Over A Decade Later; The Children of 9/11

by MSO

The estimated number of children who lost a parent in the terrorist attacks on the World Trade Center in NYC is estimated to be 3,051.


If Daddy was still alive
How differently my life would be
We’d have lots of fun and family time
Lots of days we’d spend at the beach
Together we’d play lots of games
Life would really not be the same
I am always thinking of how much I love him
But I know he’s always with me
And I am always with him

Love, Ariella.

- Ariella Russin a twin born September 15, 2001.
Her father, Steve Russin was a bond trader at Cantor Fitzgerald located in the North Tower.

Of the nearly 3,000 casualties of September 11, 2001, these children became known as the youngest victims of unprecedented tragedy in recent history, as hijacked planes flew into the World Trade Center and the Pentagon, millions watched the events unfold on their television; the grisly sight was a surreal nightmare that manifested into reality and left many in disbelief and stunned horror. But for them, the ones who were barely of age to understand the impact of the loss and the ones who had yet to be born, they would soon become known as the children of 9/11, that millennial generation of youth born between 1998 and 2004; generation Y; the Echo Boomers, colloquially known as generation 9/11.

During the onslaught, more than 100 women carrying the babies of husbands and boyfriends who worked as firefighters, police officers, office workers and civilians, lost their lives that day. These expectant women were forced into the realization that they weren’t just going to be raising children without their fathers, they were also going to be raising the youngest victims linked to the most atrocious disaster in recent history, who were the remaining living legacies of the fathers these children would never know.

Some of the children were born days after the devastation, others, months after to mothers who didn’t know at the time that they were expecting. The stress of post-9/11 saw some women endure miscarriages and even one mother go into labor during her husband’s memorial service.

For the children of 9/11, the grief, the loss and the emotional devastation was beyond their comprehension, and to guide these children forward a non-profit family organization known as Tuesday’s Children emerged. Through this organization, Tuesday’s Children has promoted healing and recovery since 2001, by providing individual coping and life management skills, and creating community programs.

“After 10 years, many parents want to move on with their lives, but the kids are often not at that stage,” Terry Sears, executive director of Tuesday’s Children said. “They are still learning and coming to terms with what happened and they have so many questions and doubts. It’s still not easy for them to speak about or understand what happened.”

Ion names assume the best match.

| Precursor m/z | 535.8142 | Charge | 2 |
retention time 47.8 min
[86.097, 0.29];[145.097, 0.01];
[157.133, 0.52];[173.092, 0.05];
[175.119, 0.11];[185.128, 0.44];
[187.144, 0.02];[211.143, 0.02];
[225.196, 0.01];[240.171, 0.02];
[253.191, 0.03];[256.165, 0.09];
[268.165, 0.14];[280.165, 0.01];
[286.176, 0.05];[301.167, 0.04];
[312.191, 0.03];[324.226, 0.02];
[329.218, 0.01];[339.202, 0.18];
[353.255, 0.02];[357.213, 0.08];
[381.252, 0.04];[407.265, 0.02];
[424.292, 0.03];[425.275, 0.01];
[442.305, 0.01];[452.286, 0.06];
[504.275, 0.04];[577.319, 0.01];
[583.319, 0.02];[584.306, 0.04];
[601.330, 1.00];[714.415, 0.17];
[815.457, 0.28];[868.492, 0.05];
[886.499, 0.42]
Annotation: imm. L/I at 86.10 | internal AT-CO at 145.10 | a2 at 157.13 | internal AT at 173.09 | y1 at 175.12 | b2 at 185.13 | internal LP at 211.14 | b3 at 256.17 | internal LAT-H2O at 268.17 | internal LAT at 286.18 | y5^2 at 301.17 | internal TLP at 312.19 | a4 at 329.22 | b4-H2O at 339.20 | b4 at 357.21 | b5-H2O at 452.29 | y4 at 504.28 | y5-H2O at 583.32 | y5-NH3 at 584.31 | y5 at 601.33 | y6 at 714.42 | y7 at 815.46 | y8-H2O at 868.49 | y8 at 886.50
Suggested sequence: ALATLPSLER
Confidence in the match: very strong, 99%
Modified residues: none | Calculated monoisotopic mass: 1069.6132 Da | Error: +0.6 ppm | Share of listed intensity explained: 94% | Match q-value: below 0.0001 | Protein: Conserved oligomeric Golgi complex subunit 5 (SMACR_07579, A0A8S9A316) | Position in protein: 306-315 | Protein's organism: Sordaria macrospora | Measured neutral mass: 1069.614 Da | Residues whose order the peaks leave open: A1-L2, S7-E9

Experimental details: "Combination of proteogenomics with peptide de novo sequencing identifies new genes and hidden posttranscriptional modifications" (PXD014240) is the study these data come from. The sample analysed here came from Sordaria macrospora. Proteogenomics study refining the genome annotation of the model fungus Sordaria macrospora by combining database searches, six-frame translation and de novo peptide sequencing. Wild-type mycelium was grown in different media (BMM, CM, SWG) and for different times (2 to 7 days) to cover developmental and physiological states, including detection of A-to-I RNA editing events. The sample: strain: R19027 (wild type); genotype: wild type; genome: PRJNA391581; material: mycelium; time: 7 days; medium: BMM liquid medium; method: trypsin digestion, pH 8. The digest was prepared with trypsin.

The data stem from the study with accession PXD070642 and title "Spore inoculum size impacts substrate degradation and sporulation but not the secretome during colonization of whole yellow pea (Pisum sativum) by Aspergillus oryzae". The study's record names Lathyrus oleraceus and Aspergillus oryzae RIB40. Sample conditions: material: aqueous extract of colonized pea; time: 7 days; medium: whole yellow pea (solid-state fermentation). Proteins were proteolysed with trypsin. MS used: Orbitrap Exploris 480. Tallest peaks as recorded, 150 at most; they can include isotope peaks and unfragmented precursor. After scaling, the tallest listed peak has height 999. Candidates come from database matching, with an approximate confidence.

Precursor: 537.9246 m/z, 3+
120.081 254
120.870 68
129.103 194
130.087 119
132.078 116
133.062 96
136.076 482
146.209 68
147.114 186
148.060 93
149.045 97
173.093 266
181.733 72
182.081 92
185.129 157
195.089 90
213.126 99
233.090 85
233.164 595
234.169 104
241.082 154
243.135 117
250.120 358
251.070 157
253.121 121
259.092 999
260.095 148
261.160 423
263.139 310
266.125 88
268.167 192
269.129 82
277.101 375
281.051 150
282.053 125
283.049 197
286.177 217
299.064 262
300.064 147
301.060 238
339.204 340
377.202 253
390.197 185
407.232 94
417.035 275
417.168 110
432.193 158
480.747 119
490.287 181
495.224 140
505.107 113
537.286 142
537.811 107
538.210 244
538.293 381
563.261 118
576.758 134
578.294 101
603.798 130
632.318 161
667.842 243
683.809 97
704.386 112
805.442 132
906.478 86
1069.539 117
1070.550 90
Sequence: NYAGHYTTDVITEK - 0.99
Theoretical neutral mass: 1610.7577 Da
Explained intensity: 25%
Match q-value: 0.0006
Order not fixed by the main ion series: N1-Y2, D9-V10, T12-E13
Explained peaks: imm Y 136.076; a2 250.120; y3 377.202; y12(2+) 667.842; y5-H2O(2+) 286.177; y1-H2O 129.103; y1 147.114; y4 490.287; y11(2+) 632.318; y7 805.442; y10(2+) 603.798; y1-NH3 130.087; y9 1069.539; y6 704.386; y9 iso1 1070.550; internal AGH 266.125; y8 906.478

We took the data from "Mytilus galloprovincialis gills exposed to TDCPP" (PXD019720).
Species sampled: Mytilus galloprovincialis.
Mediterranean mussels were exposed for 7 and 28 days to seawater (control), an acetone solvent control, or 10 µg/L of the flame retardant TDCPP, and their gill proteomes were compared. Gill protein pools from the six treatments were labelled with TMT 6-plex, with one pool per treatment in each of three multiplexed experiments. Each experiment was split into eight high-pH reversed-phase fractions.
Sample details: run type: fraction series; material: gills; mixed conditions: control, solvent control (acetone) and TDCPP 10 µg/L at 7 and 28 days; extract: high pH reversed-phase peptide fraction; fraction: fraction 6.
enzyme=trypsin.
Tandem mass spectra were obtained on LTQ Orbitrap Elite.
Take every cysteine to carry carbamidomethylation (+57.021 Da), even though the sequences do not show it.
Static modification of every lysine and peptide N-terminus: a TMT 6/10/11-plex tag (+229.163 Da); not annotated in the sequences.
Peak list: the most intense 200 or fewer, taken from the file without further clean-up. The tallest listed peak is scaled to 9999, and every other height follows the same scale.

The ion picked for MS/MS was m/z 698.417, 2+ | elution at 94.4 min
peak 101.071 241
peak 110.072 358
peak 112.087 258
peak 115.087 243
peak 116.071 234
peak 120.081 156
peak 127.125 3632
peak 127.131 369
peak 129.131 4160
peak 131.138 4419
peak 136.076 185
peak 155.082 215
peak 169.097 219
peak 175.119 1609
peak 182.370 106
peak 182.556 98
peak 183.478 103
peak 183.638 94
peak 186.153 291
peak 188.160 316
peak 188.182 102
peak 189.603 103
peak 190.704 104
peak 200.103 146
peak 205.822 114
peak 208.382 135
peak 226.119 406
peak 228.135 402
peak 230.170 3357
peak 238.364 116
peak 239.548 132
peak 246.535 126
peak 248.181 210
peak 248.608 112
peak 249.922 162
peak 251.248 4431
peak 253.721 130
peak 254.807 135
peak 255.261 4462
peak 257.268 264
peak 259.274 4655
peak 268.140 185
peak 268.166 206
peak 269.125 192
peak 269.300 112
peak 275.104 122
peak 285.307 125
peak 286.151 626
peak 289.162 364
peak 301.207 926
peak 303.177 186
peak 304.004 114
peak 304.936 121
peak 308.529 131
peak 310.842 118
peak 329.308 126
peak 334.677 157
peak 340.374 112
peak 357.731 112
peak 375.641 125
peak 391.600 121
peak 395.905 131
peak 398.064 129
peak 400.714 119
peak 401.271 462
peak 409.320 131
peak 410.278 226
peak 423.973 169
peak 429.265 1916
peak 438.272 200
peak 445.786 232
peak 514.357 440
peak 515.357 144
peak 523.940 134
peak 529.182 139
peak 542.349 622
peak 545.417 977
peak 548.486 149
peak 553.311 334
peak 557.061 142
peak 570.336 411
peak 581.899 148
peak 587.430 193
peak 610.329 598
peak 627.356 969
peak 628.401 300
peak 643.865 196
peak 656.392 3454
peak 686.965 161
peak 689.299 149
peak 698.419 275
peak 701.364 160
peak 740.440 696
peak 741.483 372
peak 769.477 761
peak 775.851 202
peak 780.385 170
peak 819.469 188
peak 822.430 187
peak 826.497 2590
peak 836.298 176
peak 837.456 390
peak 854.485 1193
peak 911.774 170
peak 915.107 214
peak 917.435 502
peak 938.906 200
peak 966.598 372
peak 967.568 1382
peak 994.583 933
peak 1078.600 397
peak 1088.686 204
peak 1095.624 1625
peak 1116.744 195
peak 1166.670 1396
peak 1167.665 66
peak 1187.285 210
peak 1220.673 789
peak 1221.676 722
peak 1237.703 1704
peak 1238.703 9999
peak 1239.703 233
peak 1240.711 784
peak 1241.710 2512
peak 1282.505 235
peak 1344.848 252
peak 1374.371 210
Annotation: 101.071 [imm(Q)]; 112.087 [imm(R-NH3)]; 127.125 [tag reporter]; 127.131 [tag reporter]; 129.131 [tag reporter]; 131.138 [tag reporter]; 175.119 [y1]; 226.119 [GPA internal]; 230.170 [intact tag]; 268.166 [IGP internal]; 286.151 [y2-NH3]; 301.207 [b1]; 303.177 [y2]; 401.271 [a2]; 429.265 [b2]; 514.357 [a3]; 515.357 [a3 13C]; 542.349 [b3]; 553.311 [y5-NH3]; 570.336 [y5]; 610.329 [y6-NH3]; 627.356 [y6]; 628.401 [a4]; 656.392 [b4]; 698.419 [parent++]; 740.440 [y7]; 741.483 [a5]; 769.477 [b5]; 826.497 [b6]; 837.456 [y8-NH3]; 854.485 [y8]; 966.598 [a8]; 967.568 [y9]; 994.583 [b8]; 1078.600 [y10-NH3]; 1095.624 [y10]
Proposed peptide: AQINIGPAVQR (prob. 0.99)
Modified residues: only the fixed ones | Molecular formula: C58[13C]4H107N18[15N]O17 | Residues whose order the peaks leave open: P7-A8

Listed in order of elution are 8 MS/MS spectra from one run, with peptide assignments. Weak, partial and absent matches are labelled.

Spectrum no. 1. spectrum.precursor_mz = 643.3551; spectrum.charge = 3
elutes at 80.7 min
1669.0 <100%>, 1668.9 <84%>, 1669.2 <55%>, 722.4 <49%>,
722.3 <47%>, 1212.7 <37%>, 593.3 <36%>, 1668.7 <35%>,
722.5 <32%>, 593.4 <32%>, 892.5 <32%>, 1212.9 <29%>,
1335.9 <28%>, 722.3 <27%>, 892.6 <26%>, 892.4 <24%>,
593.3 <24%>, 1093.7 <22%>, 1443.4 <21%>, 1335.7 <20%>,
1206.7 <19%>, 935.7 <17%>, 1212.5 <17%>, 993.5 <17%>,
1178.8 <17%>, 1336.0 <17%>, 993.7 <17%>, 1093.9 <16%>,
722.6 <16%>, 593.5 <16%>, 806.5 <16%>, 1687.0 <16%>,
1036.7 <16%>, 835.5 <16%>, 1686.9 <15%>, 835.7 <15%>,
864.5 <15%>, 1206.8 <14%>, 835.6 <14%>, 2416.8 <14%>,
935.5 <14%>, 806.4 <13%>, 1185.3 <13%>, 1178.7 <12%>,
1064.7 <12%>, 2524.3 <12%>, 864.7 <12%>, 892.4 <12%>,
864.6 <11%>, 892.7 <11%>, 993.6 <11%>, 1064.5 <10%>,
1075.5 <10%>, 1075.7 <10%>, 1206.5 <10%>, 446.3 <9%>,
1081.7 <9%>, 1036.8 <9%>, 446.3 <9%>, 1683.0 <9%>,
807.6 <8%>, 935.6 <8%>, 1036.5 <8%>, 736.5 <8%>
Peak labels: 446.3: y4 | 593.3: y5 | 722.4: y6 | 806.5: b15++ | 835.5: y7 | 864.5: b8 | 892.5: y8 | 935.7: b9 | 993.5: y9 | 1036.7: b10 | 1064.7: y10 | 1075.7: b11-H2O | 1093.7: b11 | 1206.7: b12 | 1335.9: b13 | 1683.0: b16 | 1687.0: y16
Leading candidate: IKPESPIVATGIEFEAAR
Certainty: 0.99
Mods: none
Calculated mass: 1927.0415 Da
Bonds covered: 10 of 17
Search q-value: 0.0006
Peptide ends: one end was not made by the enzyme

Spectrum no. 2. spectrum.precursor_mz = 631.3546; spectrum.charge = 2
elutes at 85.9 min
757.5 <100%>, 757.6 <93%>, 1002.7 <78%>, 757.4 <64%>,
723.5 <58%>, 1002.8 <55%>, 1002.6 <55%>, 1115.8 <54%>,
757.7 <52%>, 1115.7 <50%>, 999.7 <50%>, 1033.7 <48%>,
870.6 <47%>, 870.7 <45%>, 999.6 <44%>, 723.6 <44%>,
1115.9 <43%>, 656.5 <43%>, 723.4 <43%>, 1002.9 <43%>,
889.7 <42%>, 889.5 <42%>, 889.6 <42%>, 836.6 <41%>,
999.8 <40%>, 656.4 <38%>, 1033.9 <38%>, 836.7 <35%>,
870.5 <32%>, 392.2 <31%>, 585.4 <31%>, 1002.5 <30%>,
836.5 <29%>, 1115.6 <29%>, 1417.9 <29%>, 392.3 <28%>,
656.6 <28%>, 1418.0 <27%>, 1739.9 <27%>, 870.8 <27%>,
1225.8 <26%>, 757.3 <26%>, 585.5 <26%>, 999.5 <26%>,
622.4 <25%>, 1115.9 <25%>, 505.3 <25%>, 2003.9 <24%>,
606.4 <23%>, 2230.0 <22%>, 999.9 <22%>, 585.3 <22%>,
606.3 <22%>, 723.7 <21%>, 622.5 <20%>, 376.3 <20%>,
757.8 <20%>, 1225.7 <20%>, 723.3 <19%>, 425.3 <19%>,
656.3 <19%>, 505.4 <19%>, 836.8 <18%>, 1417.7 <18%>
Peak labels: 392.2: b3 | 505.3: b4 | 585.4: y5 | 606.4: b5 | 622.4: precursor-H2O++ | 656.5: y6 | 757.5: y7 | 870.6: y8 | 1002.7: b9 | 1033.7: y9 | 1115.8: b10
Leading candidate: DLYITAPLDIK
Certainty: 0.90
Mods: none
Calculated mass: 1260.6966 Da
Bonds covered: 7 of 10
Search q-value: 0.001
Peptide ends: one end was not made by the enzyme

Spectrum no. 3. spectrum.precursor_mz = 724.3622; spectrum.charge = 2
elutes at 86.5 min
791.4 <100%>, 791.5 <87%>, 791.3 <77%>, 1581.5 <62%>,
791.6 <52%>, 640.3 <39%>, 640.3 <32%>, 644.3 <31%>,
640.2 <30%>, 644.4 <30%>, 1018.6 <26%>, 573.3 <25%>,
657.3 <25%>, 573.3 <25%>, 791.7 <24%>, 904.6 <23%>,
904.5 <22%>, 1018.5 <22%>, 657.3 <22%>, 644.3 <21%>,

Many of the 3000 fatherless children were on average age nine and ten, a formative time in their youth, they were not quite teenagers, but no longer little kids. While growing into independence, they still had sentimental attachments to their families. Aware of the world around them, but not fully capable of understanding how the world worked, these children, the millennial generation saw for the first time the emotional distress; the worry; and the uncontrolled disorder of the world brought to them at their very own doorsteps.

At the time of the attacks, these children were pulled into a collective sense of national dread, forced to witness the emotional heartache of fear, confusion and dread as the illusion of a peaceful world was shattered before their very eyes. Through this generation of children came a heightened awareness of global events; a shift in the paradigm of childhood youth and a crash course in world politics, terrorism and Islam. And for each of those 3000 fatherless children, the world was opened to interpretation differently.

Immediately after the attacks, a professor of social work at Columbia University, Grace Christ, studied families of firefighters who were killed. Among the families, she said that children between 8 and 11 had a difficult time navigating what had happened, and with the details of 9/11 being as grisly as they were, many children found the information frightening and difficult to comprehend.

Because children at that age required more detail and concrete information to gain a sense of understanding, Christ said, “They were overwhelmed by the suddenness and catastrophic nature, they had a lot of anxiety and a lot of feeling out of control.”

For the children of 9/11, their lives where impacted by a situation that no doubt played a pivotal role in their lives. Of the children who lost their fathers during 9/11, 17 children of firefighters who died on site joined the Fire Department and two children of police officers killed joined the Police Department.

Read more:

Tuesday’s Children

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